It’s no secret that the current high school and club coaches are holding more and more power over the recruiting process, especially since so many college coaches are being forced to keep up with their competition by going through those prep and club coaches to arrange conversations with younger and younger athletes.
The result? Saavy college coaches are realizing they need to systematically recruit the coaches of their prospects.
Of course, that’s a much more difficult challenge: Recruiting a prospect and his or her parents has a pay-off for them, in that they will receive scholarship money or at least the opportunity to have sports be a part of their college experience. Their coaches, on the other hand, are (at their best) feeling a sense of needing to protect and shield their young athletes from college recruiters, or (at their worst) bent on guiding their young athletes towards the program that will bring the most notoriety and prestige to the high school or club program that they play for currently.
No matter their motives, they are now a major player in the battle for the best recruits. And, how you “sell” them on your program is going to be an increasingly important piece in the overall recruiting puzzle – and how successful you are at it.
With that in mind, we compiled data from our On-Campus Workshop focus groups and our other research and came up with a list of the most successful ways to effectively recruit the coaches of your current high school and club prospects. I don’t see it as being critical that you are doing each one of these things as a normal part of your recruiting process, necessarily, but a mixture of several of these proven strategies would be recommended as you approach coaches moving forward. (Note: If you are a client, make sure to contact us for specific strategies based on your program’s specific focus group research before you contact high school or club coaches)
- According to our polling, 65% of club coaches have a negative view of college coaches during the recruiting process. Why? Primarily because the college coaches are only in contact with them while recruiting their athletes. Develop an ongoing plan for contact with those coaches, even if you aren’t seriously recruiting those athletes.
- Just as it is important to prospects and parents, consistent contact (once every few weeks) that takes time to sell them on your program and college is key. They want to be convinced why you are the best option for their athletes, and will respect you for putting forth the effort. Few college coaches do it.
- They want to be treated as peers in the sport that you and they coach. How are you proving to them that you respect them and view them as a coaching equal?
- I know you’re asking them for where you and your program stand with a recruit in their program, but how much are you asking them what kind of program they as their coach feel is the right fit? If you can get an answer to that second question, you’ll probably also get your answer to the first question.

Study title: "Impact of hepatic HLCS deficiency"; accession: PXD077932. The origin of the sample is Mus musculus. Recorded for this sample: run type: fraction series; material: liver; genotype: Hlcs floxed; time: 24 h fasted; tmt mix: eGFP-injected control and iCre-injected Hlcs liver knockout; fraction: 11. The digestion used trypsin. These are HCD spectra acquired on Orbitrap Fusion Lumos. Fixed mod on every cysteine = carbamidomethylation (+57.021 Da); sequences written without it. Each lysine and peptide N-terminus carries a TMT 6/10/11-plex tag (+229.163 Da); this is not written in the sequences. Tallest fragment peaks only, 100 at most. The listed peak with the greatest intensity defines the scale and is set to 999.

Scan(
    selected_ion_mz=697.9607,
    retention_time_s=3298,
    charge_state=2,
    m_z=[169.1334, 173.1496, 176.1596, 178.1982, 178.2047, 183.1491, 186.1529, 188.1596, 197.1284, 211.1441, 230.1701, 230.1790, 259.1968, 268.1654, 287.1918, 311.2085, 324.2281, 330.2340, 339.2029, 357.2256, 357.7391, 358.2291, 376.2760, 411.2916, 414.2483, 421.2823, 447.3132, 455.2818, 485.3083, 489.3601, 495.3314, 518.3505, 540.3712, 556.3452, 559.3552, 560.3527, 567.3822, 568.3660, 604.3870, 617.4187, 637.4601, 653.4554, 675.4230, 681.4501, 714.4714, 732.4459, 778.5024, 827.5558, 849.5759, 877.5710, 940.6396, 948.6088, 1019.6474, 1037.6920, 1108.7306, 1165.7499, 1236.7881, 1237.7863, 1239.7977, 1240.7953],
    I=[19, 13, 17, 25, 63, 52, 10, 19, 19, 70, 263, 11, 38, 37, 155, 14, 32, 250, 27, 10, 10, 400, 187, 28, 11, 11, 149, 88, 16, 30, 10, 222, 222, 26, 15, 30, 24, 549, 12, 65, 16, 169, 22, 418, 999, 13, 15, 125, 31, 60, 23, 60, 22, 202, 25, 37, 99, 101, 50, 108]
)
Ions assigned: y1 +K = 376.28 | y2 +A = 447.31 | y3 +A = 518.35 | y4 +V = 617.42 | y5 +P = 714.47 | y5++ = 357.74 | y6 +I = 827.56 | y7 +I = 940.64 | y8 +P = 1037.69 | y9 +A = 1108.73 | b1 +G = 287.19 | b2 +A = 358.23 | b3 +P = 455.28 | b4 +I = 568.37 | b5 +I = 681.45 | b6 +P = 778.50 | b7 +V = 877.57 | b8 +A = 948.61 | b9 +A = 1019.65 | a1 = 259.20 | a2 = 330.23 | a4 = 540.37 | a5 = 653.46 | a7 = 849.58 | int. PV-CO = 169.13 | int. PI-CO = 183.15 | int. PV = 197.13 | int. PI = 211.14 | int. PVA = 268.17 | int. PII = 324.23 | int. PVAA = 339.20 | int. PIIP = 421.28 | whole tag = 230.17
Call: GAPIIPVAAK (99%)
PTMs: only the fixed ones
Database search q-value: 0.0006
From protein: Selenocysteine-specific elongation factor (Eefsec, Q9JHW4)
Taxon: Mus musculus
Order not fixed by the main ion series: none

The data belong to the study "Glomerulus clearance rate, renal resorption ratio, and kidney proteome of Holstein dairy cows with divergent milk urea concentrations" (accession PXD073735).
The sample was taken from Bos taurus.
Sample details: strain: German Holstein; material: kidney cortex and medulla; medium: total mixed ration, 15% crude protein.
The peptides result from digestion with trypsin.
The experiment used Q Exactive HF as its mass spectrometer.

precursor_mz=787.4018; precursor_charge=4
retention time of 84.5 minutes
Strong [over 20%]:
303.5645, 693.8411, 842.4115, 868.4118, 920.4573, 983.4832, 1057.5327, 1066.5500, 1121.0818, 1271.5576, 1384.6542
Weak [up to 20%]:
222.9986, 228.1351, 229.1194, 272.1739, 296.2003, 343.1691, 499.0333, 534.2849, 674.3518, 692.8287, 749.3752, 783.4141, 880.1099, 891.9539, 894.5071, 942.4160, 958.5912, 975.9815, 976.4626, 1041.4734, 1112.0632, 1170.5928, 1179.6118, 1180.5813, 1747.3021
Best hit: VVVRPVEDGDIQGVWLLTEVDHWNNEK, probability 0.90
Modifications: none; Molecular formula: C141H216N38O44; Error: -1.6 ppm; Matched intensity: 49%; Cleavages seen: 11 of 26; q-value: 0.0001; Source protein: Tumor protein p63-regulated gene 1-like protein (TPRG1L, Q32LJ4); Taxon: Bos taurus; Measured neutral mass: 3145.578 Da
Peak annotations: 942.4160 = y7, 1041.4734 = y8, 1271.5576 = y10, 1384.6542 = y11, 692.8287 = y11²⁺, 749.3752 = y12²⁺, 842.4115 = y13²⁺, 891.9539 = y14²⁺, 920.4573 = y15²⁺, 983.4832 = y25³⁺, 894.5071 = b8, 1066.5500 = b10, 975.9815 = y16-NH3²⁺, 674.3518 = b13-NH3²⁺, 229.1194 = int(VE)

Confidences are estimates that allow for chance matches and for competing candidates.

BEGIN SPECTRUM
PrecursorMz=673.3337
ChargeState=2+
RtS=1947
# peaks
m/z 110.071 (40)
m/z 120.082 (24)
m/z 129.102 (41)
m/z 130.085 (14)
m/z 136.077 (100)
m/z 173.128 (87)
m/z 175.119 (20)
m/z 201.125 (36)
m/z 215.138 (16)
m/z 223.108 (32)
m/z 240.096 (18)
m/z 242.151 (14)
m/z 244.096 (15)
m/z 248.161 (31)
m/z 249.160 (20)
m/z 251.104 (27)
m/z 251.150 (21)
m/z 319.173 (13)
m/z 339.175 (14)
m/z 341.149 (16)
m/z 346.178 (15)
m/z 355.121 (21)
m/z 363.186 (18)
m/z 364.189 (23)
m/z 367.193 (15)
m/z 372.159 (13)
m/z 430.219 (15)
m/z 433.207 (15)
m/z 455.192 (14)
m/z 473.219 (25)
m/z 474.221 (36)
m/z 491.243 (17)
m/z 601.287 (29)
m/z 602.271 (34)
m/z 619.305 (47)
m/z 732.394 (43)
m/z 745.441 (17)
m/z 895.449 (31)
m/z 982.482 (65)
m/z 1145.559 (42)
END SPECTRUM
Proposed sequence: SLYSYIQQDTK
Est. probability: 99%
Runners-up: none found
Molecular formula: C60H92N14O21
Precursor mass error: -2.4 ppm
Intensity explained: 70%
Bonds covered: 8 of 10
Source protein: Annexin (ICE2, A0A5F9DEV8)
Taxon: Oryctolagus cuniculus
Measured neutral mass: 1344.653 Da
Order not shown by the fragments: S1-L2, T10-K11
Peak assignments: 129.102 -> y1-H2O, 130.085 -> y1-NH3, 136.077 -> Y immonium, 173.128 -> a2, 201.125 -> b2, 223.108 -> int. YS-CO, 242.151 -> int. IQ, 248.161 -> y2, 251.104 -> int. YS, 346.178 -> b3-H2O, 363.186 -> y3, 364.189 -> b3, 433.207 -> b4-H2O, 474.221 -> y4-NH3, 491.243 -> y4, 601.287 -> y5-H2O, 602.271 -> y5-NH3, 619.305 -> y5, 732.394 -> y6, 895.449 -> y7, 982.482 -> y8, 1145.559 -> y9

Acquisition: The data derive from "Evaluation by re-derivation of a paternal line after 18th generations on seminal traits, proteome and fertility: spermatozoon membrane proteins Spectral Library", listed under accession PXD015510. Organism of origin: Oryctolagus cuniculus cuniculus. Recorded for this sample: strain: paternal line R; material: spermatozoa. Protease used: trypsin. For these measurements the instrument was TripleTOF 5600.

- Do you ask them for their coaching advice? You should. Do you ask them about practice or training ideas? You should. Those let them know that you see them as equals. (Plus you will probably come away with some great new ideas!)
- I hear college coaches complain a lot about high school and club coaches that will offer up prospects from their team who are not quite the caliber of athlete you need to be successful at your level. They would love it if you gave them a detailed list of exactly what you look for and the athletic standards by position that you have established, along with an explanation of why. If you don’t, they will default to evaluating their talent for you based on their pre-defined view of your division level or college.
- Send them holiday cards throughout the year. Obvious? Yes. Do you do it?
- Ask them for their evaluation of the prospect, and what specifically they would recommend doing once they got to your campus. Make them a partner in this transition from high school to college.
- Ask them about the next two classes below the one that you are recruiting. With the increased contact periods now allowed by the NCAA, you need to start earlier than ever before if you want to keep up with your competition.
- High school and club coaches value your presence. I wish it wasn’t so, but you need to be at their facility viewing their talent on a regular basis (your prospects want that also, by the way)
- High school and club coaches want to be updated on where you are at in the recruiting process in the same way you want an update on where your prospect is at in the recruiting process. That can be part of your regular communication with them. According to them, it show professionalism and honesty on your part.
- Compliment those coaches in front of your prospects and (especially) their parents.
- Invite the high school or club coach to visit campus with the prospect when they come. They’ll probably decline, but it will win points.
- Offer to speak with their team or give a short talk about playing in college while you are there watching them. Make sure you link your talk and the reason you are there scouting with the fact that they have a great coach who you have a lot of respect for.
- If distance isn’t a factor, invite the team to watch you compete. If possible, take them behind the scenes into your program and make it a truly personal game day experience for not only the specific kids you are recruiting, but the entire group and the coach. Again, tie the invitation to the fact that they have a great coach.
It’s hardly rocket science, but these fifteen specific actions are what we have seen to be the best at creating powerful connections with a growing influential group of gate-keepers in the recruiting process. Failing to actively and strategically approach them in the right manner will make the already difficult task of recruiting even more challenging.